Don Seymour, managing director of DMS Management, one of the largest fund governance firms in the Cayman Islands, called for closer regulation of hedge fund directors by the Cayman Islands Monetary Authority and the introduction of a director disqualification regime during last week’s Cayman Fund Focus conference hosted by law firm Campbells.
“At a minimum we need a directors disqualification regime in Cayman,” Mr. Seymour said in a panel debate about the future of fund directors. “I think that CIMA needs more power over the way directors run their business.”
“To bring what is a very core function in the fund control structure under the regulatory ambit would be really good for the industry,” he said.
While he had a clear idea of what regulation should look like, Mr. Seymour said, the conference was not the appropriate forum to share any details. However, he said if CIMA had the power to regulate the individual investor, it would remove some of the questions, because there would be some independent oversight from CIMA in terms of whether a director has sufficient capacity to discharge their duties.
“I don’t think you can leave that question to self certification,” he said.
Currently the conduct of hedge fund directors is governed by a combination of common law duties and specific regulations in the Mutual Funds Law that extend to governance, but there is no codified regulation.
Asked whether directors’ duties should be codified in the Cayman Islands Companies Law as it has recently been done in UK law, Mr. Seymour responded: “Yes.”
CIMA’s powers are weak
Hedge fund directorships have come under more scrutiny in the wake of the Cayman Islands Grand Court decision in the Weavering case, in which the court found the fund directors guilty of wilful neglect or default in the discharge of their duties and fined each of the defendants US$111 million.
Although panellists at the one-day conference agreed the Weavering case was not indicative of fund director services in the Cayman Islands, because the directors were Swedish and family relations of the fund manager, Jason Papastavrou of Aris Capital Management, was critical of his experience with fund directors in the Cayman Islands.
Mr. Papastavrou gave the example of a court case in which the fund director did nothing in response to an obvious false statement by the fund manager during court proceedings relating to the retention of auditors.
“What I would like to see is that directors who do not act to protect investors when problems emerge should be prevented from being fund directors,” he said.
Mr. Seymour said he has been on both sides of the issue and noted that when he was the first head of investment services at the Cayman Islands Monetary Authority, he took enforcement action and disqualified directors.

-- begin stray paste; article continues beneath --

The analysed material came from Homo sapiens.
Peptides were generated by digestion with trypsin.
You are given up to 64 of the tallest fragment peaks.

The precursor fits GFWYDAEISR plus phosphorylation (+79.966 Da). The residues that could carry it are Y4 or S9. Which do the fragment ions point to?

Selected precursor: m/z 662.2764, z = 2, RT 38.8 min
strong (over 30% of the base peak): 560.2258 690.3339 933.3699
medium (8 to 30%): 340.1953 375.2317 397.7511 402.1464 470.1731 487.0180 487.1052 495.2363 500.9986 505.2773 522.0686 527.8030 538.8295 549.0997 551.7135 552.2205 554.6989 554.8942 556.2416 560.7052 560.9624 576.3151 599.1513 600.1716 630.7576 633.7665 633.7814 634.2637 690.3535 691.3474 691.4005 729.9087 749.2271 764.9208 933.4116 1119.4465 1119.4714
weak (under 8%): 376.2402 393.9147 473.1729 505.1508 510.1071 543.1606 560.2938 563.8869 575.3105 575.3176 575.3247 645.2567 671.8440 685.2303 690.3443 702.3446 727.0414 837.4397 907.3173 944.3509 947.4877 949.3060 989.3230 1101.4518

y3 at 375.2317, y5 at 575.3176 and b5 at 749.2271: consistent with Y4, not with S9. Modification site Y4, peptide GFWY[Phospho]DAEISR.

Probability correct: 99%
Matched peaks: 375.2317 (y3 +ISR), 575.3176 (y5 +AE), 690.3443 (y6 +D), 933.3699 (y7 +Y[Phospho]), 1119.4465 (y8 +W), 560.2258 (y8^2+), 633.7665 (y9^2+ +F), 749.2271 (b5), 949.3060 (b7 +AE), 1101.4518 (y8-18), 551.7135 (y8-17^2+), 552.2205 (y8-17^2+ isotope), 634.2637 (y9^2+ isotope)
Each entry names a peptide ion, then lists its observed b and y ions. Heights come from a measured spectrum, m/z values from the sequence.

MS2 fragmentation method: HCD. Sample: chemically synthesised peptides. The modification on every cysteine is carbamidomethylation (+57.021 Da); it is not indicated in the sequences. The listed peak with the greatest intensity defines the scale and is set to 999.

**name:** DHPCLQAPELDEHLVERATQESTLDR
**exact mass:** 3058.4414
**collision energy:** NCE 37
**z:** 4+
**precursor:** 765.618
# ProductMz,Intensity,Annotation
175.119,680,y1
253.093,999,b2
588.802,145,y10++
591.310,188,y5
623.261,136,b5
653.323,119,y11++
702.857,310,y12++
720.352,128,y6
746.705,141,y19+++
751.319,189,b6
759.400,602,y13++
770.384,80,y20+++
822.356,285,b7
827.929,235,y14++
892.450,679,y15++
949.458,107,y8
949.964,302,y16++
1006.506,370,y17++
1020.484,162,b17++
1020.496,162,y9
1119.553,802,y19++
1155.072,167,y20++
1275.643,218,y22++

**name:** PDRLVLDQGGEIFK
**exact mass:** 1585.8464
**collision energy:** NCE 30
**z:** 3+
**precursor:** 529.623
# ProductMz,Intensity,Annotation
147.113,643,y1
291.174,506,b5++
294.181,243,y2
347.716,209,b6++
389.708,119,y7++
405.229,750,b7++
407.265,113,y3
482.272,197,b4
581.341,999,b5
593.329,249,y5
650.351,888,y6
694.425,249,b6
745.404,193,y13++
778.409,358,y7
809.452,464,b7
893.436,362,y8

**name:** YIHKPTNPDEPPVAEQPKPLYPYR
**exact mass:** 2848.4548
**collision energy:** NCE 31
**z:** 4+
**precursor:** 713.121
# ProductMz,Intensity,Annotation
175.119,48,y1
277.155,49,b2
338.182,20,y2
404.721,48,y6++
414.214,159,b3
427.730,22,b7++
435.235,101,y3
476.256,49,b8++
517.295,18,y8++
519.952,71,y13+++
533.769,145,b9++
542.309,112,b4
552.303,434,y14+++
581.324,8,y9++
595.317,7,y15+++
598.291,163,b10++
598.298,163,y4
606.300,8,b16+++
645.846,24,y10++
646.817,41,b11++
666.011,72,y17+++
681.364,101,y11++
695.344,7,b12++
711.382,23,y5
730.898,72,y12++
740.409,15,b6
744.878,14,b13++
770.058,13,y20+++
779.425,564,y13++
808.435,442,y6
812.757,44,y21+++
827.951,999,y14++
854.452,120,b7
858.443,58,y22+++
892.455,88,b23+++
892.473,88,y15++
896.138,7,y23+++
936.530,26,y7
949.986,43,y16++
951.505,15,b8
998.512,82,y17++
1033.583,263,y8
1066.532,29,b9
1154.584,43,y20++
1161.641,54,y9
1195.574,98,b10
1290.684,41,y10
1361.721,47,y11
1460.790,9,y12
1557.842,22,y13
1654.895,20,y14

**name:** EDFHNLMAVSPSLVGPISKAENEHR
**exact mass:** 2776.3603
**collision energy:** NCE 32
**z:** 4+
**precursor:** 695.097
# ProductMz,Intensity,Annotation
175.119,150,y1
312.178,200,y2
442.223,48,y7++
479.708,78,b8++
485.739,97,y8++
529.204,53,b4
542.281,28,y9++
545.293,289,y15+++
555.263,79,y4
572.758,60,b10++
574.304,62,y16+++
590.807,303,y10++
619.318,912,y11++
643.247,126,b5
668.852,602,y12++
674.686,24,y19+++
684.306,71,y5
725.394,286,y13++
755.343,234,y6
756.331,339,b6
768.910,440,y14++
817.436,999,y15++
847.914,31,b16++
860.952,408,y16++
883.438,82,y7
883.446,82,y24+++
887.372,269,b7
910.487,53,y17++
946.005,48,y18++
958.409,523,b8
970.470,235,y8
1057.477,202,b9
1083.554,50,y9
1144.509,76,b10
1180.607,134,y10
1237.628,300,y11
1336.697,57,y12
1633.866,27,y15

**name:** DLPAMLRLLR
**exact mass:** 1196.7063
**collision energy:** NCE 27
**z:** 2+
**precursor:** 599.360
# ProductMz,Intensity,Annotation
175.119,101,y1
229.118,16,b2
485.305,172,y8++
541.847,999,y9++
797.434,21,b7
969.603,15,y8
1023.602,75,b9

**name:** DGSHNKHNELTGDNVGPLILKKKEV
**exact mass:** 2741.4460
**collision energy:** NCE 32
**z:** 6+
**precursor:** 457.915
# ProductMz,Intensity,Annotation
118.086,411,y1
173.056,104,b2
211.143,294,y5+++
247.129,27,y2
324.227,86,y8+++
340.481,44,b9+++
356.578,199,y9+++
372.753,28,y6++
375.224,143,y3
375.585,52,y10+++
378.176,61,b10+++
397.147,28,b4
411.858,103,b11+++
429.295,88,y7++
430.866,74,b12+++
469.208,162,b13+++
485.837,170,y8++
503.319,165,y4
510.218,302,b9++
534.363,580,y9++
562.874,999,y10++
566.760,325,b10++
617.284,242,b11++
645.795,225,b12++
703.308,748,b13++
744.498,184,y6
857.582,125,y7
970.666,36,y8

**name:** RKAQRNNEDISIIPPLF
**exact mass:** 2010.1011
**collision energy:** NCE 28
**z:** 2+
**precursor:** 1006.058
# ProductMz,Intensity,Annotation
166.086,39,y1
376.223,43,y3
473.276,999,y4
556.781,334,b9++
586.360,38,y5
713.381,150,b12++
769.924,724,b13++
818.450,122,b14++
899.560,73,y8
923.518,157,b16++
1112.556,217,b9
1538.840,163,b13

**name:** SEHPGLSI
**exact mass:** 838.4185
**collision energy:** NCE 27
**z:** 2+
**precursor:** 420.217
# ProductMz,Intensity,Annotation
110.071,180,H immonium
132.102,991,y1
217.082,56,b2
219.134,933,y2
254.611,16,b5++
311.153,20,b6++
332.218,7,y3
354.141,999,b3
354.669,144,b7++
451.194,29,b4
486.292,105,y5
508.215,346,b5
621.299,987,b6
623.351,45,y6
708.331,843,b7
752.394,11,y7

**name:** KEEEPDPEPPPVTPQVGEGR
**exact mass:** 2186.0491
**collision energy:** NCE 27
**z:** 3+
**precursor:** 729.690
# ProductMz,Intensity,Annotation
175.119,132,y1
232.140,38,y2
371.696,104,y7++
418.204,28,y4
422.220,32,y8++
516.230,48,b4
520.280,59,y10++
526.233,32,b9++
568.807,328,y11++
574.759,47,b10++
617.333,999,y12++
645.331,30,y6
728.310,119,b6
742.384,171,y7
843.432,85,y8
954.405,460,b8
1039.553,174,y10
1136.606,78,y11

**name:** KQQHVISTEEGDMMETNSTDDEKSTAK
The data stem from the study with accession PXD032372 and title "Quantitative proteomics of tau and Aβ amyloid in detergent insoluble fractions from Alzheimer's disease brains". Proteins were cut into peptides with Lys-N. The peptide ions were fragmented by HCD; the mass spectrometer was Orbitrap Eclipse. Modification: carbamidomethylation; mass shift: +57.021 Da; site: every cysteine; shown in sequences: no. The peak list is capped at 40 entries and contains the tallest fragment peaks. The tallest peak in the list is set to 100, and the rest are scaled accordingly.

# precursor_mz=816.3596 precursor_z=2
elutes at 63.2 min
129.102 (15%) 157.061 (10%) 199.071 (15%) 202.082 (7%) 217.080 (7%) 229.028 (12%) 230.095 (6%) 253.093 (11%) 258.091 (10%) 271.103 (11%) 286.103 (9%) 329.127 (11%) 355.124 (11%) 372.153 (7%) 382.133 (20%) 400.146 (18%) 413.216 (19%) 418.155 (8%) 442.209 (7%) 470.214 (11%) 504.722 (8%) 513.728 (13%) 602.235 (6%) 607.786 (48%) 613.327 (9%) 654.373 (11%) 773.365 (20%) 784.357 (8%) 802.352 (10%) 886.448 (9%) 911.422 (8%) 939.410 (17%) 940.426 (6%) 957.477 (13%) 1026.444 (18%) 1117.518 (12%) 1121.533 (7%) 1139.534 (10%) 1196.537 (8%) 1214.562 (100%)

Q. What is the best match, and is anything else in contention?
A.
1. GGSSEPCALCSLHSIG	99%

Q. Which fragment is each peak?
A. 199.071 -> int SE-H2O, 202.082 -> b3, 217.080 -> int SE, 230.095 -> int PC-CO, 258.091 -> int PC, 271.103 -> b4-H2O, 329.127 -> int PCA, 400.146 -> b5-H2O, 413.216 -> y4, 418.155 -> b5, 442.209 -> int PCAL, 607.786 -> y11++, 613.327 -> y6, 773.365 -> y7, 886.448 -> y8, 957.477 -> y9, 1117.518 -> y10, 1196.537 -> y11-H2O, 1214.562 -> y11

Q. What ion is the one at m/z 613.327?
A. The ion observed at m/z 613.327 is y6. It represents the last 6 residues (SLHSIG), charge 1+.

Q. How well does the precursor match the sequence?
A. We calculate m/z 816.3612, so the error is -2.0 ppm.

CIMA has some limited powers, such as the requirement within the Mutual Funds Law setting the requirement that directors need to be “fit and proper” persons. RJ Berry, head of compliance at CIMA, noted that according to the law the authority has the power to “substitute” directors, but there are question marks over who should take over the directorship and how this would work in practice. In the Weavering case, substitution of the directors would not have changed anything, he said, adding things would be different if Cayman had a disqualification regime.
The number one item on his agenda is to tie the fit and proper test to some sort of disqualification regime, “because right now it is a very weak power to substitute somebody”, Mr. Berry said.
As far as regulating directors is concerned, there is a whole spectrum of opinions from “it is not broke, don’t fix it” on one end to “complete overhaul” of the current regime on the other, Mr. Berry said. He personally has “a long list of things that should be considered” by CIMA to improve fund governance, but currently he is focused on the entities not complying with regulatory requirements, he said, and warned in the future there will be an increase in the number of regulatory and enforcement actions.
No hard cap
One criticism of Cayman fund directors in the past has been that there is no limit on the number of directorships an individual director can take on. This has raised doubts among investors over the ability of directors to a large number of funds to perform their duties effectively.
A survey of large institutional investors in hedge funds by fund governance firm Carne found 58 per cent of respondents believed that an individual director should not hold more than 30 directorships and a third said that 40 directorships should be the maximum.
An article published in the Financial Times this week said FT research had “identified 19 individuals across the Caymans’ fiduciary service firms with more than 50 appointments, 14 of whom held more than 70”.
Mr. Seymour, who was named by a separate article in the Financial Times this week as one of the fund directors in Cayman with the highest number of directorships, said there should not be a cap on the absolute number of directorships. But he said CIMA should be enabled to determine whether individual directors are able to discharge their duties in an effective way.
“I do think this is a resource question and certainly there is a limit to what any one director can do. My issue is that it needs to be adjudicated by someone from an independent perspective because not every person has the same capacity,” he said. “There should not be any sort of hard cap, but I do think that CIMA needs to be empowered to make capacity decisions.”